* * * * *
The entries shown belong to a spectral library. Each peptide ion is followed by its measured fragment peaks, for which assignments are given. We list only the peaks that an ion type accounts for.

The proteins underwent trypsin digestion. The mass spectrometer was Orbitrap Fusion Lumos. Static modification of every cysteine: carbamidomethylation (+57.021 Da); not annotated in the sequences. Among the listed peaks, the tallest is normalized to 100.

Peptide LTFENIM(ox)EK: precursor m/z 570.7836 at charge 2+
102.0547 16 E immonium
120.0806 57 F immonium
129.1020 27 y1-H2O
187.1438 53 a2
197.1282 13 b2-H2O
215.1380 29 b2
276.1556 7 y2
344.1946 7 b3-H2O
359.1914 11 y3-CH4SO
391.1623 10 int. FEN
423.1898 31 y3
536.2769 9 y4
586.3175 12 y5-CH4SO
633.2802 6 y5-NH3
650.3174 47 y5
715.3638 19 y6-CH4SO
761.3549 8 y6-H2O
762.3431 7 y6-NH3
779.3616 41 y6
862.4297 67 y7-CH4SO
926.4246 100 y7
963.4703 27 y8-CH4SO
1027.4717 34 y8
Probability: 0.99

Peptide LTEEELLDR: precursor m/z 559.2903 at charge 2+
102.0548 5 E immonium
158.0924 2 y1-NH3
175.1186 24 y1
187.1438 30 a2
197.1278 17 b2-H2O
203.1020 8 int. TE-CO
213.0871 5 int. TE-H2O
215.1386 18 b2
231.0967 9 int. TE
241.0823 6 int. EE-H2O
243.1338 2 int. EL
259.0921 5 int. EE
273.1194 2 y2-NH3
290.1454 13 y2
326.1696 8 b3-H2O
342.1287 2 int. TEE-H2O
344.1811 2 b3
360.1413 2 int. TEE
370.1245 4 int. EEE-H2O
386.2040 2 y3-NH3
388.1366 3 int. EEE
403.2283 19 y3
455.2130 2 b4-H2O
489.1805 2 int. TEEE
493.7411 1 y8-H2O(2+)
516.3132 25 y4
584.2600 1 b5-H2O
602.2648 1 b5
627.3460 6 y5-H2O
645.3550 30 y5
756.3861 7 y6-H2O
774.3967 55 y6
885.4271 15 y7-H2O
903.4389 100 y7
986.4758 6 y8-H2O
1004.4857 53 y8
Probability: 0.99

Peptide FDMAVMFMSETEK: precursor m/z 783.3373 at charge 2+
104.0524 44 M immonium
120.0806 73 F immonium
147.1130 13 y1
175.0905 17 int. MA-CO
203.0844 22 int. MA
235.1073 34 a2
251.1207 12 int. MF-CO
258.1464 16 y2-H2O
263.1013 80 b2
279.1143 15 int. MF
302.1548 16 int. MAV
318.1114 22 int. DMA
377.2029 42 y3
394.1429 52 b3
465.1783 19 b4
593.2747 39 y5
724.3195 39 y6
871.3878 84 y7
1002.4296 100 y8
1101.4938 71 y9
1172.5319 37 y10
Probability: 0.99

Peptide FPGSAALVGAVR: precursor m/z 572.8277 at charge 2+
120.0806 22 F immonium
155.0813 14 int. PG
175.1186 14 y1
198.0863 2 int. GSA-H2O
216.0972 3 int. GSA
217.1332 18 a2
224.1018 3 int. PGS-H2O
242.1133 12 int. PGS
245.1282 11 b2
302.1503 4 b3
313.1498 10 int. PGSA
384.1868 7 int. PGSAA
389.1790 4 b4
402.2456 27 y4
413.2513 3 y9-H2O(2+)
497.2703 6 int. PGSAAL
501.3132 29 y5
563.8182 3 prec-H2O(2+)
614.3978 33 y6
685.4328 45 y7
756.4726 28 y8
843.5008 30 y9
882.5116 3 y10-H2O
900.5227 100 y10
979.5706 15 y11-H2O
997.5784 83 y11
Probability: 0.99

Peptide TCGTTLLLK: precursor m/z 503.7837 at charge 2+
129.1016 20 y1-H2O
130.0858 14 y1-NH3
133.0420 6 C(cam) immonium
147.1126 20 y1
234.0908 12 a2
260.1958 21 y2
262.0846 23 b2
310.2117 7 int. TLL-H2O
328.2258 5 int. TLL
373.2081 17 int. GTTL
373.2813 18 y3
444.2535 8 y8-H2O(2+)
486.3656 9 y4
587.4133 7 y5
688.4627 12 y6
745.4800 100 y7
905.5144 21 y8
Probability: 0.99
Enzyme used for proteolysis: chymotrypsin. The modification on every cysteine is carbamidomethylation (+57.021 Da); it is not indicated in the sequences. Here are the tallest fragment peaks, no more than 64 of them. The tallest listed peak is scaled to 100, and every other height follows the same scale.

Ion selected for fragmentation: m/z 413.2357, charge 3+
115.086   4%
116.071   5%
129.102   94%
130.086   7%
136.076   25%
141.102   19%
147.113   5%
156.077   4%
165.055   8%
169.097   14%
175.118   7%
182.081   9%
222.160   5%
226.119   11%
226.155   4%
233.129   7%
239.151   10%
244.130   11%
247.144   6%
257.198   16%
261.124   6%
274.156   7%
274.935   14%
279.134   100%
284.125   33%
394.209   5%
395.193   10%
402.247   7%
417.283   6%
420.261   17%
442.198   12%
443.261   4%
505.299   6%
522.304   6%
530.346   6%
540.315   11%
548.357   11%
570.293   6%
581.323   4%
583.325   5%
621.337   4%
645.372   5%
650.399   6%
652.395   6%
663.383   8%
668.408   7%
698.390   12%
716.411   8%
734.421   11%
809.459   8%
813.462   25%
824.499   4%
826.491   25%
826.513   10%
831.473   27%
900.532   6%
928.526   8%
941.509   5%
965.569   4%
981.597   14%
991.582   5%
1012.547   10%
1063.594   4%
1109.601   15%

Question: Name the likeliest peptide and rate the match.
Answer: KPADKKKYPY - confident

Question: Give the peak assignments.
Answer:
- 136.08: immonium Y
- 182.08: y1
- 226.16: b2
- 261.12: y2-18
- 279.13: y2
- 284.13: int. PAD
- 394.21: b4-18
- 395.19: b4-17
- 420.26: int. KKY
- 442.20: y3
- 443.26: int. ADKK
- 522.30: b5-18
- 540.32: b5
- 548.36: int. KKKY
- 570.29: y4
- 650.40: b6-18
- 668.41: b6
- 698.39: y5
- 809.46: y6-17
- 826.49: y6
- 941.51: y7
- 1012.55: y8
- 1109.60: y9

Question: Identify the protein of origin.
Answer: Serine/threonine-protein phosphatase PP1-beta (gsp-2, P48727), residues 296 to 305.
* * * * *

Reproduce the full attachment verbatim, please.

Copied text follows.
The entries shown belong to a spectral library. Each peptide ion is followed by its measured fragment peaks, for which assignments are given. We list only the peaks that an ion type accounts for.

The proteins underwent trypsin digestion. The mass spectrometer was Orbitrap Fusion Lumos. Static modification of every cysteine: carbamidomethylation (+57.021 Da); not annotated in the sequences. Among the listed peaks, the tallest is normalized to 100.

Peptide LTFENIM(ox)EK: precursor m/z 570.7836 at charge 2+
102.0547 16 E immonium
120.0806 57 F immonium
129.1020 27 y1-H2O
187.1438 53 a2
197.1282 13 b2-H2O
215.1380 29 b2
276.1556 7 y2
344.1946 7 b3-H2O
359.1914 11 y3-CH4SO
391.1623 10 int. FEN
423.1898 31 y3
536.2769 9 y4
586.3175 12 y5-CH4SO
633.2802 6 y5-NH3
650.3174 47 y5
715.3638 19 y6-CH4SO
761.3549 8 y6-H2O
762.3431 7 y6-NH3
779.3616 41 y6
862.4297 67 y7-CH4SO
926.4246 100 y7
963.4703 27 y8-CH4SO
1027.4717 34 y8
Probability: 0.99

Peptide LTEEELLDR: precursor m/z 559.2903 at charge 2+
102.0548 5 E immonium
158.0924 2 y1-NH3
175.1186 24 y1
187.1438 30 a2
197.1278 17 b2-H2O
203.1020 8 int. TE-CO
213.0871 5 int. TE-H2O
215.1386 18 b2
231.0967 9 int. TE
241.0823 6 int. EE-H2O
243.1338 2 int. EL
259.0921 5 int. EE
273.1194 2 y2-NH3
290.1454 13 y2
326.1696 8 b3-H2O
342.1287 2 int. TEE-H2O
344.1811 2 b3
360.1413 2 int. TEE
370.1245 4 int. EEE-H2O
386.2040 2 y3-NH3
388.1366 3 int. EEE
403.2283 19 y3
455.2130 2 b4-H2O
489.1805 2 int. TEEE
493.7411 1 y8-H2O(2+)
516.3132 25 y4
584.2600 1 b5-H2O
602.2648 1 b5
627.3460 6 y5-H2O
645.3550 30 y5
756.3861 7 y6-H2O
774.3967 55 y6
885.4271 15 y7-H2O
903.4389 100 y7
986.4758 6 y8-H2O
1004.4857 53 y8
Probability: 0.99

Peptide FDMAVMFMSETEK: precursor m/z 783.3373 at charge 2+
104.0524 44 M immonium
120.0806 73 F immonium
147.1130 13 y1
175.0905 17 int. MA-CO
203.0844 22 int. MA
235.1073 34 a2
251.1207 12 int. MF-CO
258.1464 16 y2-H2O
263.1013 80 b2
279.1143 15 int. MF
302.1548 16 int. MAV
318.1114 22 int. DMA
377.2029 42 y3
394.1429 52 b3
465.1783 19 b4
593.2747 39 y5
724.3195 39 y6
871.3878 84 y7
1002.4296 100 y8
1101.4938 71 y9
1172.5319 37 y10
Probability: 0.99

Peptide FPGSAALVGAVR: precursor m/z 572.8277 at charge 2+
120.0806 22 F immonium
155.0813 14 int. PG
175.1186 14 y1
198.0863 2 int. GSA-H2O
216.0972 3 int. GSA
217.1332 18 a2
224.1018 3 int. PGS-H2O
242.1133 12 int. PGS
245.1282 11 b2
302.1503 4 b3
313.1498 10 int. PGSA
384.1868 7 int. PGSAA
389.1790 4 b4
402.2456 27 y4
413.2513 3 y9-H2O(2+)
497.2703 6 int. PGSAAL
501.3132 29 y5
563.8182 3 prec-H2O(2+)
614.3978 33 y6
685.4328 45 y7
756.4726 28 y8
843.5008 30 y9
882.5116 3 y10-H2O
900.5227 100 y10
979.5706 15 y11-H2O
997.5784 83 y11
Probability: 0.99

Peptide TCGTTLLLK: precursor m/z 503.7837 at charge 2+
129.1016 20 y1-H2O
130.0858 14 y1-NH3
133.0420 6 C(cam) immonium
147.1126 20 y1
234.0908 12 a2
260.1958 21 y2
262.0846 23 b2
310.2117 7 int. TLL-H2O
328.2258 5 int. TLL
373.2081 17 int. GTTL
373.2813 18 y3
444.2535 8 y8-H2O(2+)
486.3656 9 y4
587.4133 7 y5
688.4627 12 y6
745.4800 100 y7
905.5144 21 y8
Probability: 0.99
Enzyme used for proteolysis: chymotrypsin. The modification on every cysteine is carbamidomethylation (+57.021 Da); it is not indicated in the sequences. Here are the tallest fragment peaks, no more than 64 of them. The tallest listed peak is scaled to 100, and every other height follows the same scale.

Ion selected for fragmentation: m/z 413.2357, charge 3+
115.086   4%
116.071   5%
129.102   94%
130.086   7%
136.076   25%
141.102   19%
147.113   5%
156.077   4%
165.055   8%
169.097   14%
175.118   7%
182.081   9%
222.160   5%
226.119   11%
226.155   4%
233.129   7%
239.151   10%
244.130   11%
247.144   6%
257.198   16%
261.124   6%
274.156   7%
274.935   14%
279.134   100%
284.125   33%
394.209   5%
395.193   10%
402.247   7%
417.283   6%
420.261   17%
442.198   12%
443.261   4%
505.299   6%
522.304   6%
530.346   6%
540.315   11%
548.357   11%
570.293   6%
581.323   4%
583.325   5%
621.337   4%
645.372   5%
650.399   6%
652.395   6%
663.383   8%
668.408   7%
698.390   12%
716.411   8%
734.421   11%
809.459   8%
813.462   25%
824.499   4%
826.491   25%
826.513   10%
831.473   27%
900.532   6%
928.526   8%
941.509   5%
965.569   4%
981.597   14%
991.582   5%
1012.547   10%
1063.594   4%
1109.601   15%

Question: Name the likeliest peptide and rate the match.
Answer: KPADKKKYPY - confident

Question: Give the peak assignments.
Answer:
- 136.08: immonium Y
- 182.08: y1
- 226.16: b2
- 261.12: y2-18
- 279.13: y2
- 284.13: int. PAD
- 394.21: b4-18
- 395.19: b4-17
- 420.26: int. KKY
- 442.20: y3
- 443.26: int. ADKK
- 522.30: b5-18
- 540.32: b5
- 548.36: int. KKKY
- 570.29: y4
- 650.40: b6-18
- 668.41: b6
- 698.39: y5
- 809.46: y6-17
- 826.49: y6
- 941.51: y7
- 1012.55: y8
- 1109.60: y9

Question: Identify the protein of origin.
Answer: Serine/threonine-protein phosphatase PP1-beta (gsp-2, P48727), residues 296 to 305.